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Nearly half of President Joe Biden's 22.3 million Twitter followers are fake, a new analysis revealed on Wednesday.

The report comes as Tesla founder Elon Musk pumped the breaks on his $44 billion purchase of the social media platform over concerns about the amount of bots active on the site.

Inauthentic Twitter accounts, known colloquially as bots, operate to mimic human interaction on the platform in order to achieve a specific goal.

Some were designed to give people immediate data on things like the stock market and traffic updates, while others were used for more sinister applications such as spreading misinformation online or scamming people out of money.

Roughly 11 million followers of the US president's official Twitter handle, @POTUS, are either bots or inactive accounts, according to an analysis by Spark Toro.

That's 49.3 percent of Biden's total followers on his White House account.

Spark Toro's metric takes into account 'accounts that are unreachable and will not see the account's tweets (either because they're spam, bots, propaganda, etc. or because they're no longer active on Twitter).'

Biden's old boss, former President Barack Obama, was the first commander-in-chief to use the @POTUS account as a way to connect directly to millions of Americans online.

When he left office, the account was transferred to former President Donald Trump. Obama's was archived under @POTUS44.

An audit of ex-President Donald Trump's archived presidential account, @POTUS45, shows that 42.4 percent of its followers are fake. His personal handle cannot be audited because Spark Toro's metrics do not factor suspended accounts.

But Biden's personal Twitter account doesn't fare much better than the presidential handle.

More than 32 million people follow the president at @JoeBiden, 43 percent of which are reportedly fake.

It's more fake followers than those linked to the @POTUS account - approximately 14.6 million.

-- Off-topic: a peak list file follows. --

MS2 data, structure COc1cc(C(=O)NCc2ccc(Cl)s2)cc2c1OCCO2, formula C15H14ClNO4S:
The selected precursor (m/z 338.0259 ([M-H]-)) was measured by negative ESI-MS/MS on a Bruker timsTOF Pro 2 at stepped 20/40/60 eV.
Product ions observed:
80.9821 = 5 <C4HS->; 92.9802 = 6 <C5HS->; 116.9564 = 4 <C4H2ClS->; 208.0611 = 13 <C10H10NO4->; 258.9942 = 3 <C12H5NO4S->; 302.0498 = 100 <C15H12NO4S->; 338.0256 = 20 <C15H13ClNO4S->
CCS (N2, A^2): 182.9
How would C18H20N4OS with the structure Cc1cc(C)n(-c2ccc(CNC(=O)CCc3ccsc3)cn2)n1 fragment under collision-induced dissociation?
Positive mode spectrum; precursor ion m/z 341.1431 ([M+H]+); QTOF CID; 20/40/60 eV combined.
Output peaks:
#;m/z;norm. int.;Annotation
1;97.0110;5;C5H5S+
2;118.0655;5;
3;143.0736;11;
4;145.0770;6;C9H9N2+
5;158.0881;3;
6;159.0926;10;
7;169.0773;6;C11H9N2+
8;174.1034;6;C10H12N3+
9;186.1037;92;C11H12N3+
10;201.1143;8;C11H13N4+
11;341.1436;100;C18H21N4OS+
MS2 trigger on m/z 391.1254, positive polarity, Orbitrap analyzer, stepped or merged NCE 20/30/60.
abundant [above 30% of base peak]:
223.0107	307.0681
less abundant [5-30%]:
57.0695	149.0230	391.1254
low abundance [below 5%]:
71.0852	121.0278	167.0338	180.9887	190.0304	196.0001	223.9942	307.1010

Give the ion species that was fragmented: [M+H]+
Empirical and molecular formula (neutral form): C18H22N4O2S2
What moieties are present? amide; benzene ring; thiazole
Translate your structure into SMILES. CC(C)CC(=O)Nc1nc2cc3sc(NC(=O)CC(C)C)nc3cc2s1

Twitter has about 229 million daily users, according to the company's own data. The platform has long held that no more than five percent of its accounts are bots or spam.

Musk challenged that assertion on Tuesday, claiming as many as 20 percent of Twitter accounts are inauthentic and accusing CEO Parag Agrawal of refusing to show proof of the company's five percent claim.

'My offer was based on Twitter's SEC filings being accurate. Yesterday, Twitter's CEO publicly refused to show proof of <5%,' Musk wrote on Twitter.

He threatened: 'This deal cannot move forward until he does.'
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An analysis found that more than 11 million followers of Biden's official @POTUS Twitter handle are either fake or inactive
Late last month Twitter announced its board had reached a deal with the billionaire engineer for him to take the site private.

He had bought the entire platform for $54.20 per share, totaling roughly $44 billion.

But Musk reasserted his concerns about Twitter's bot activity at Miami's All In Summit later on Tuesday, claiming it 'seems beyond unreasonable' that at least 95 percent of accounts are authentic.

He also took aim at assertions that he was mounting a 'right-wing takeover' of Twitter, blasting the site as having a 'very far left bias.'

Musk also saved a jab for Biden himself - suggesting the Democrat will not have Musk's support in 2024.

'I have voted overwhelmingly for Democrats historically. I might never have voted for a Republican, just to be clear,' he said. 'Now this election, I will.'

Twitter share prices fell by 8.2 percent after Musk's comments.

Analysts had claimed his statements could be an attempt by Musk to try to lower the price or pull out of the deal.

But Twitter quashed that today by saying they had filed a preliminary proxy statement with the SEC saying they intend the deal to go ahead at the agreed price of $54.20.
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The Tesla CEO, who last month offered $44billion for the tech platform, disputes their claims that bots represent around five per cent of their users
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Shares closed Monday at $37.39. In pre-market trading today, they continued the slump to $36.20
The company submitted the document, which updates the SEC about important changes ahead of shareholder meetings, saying they were committed to completing the deal at the agreed price and terms 'as promptly as practicable.'

One of those terms also includes a billion-dollar breakup clause for Musk if he chooses to walk away from the deal.

The surprise tweet about Twitter's bot activity caused stocks to continue their nosedive since his deal was announced, as analysts speculated that Musk is trying to negotiate a lower price for the deal or pull out completely.

Though Twitter's board agreed to the purchase last month, it still has not been approved by shareholders, and was not expected to close for at least several months. The legal and practical implications of Musk's tweets remain unclear.

Shares closed Monday at $37.39, continuing the downward trend.

On Friday, they opened at $40.40, in a huge slump after Musk's morning announcement that his deal was on hold pending the probe into bot accounts.

'You can't pay the same price for something that is much worse than they claimed,' Musk told the Miami summit.

Asked if the deal is viable at a different price, Musk said, 'I mean, it is not out of the question. The more questions I ask, the more my concerns grow.'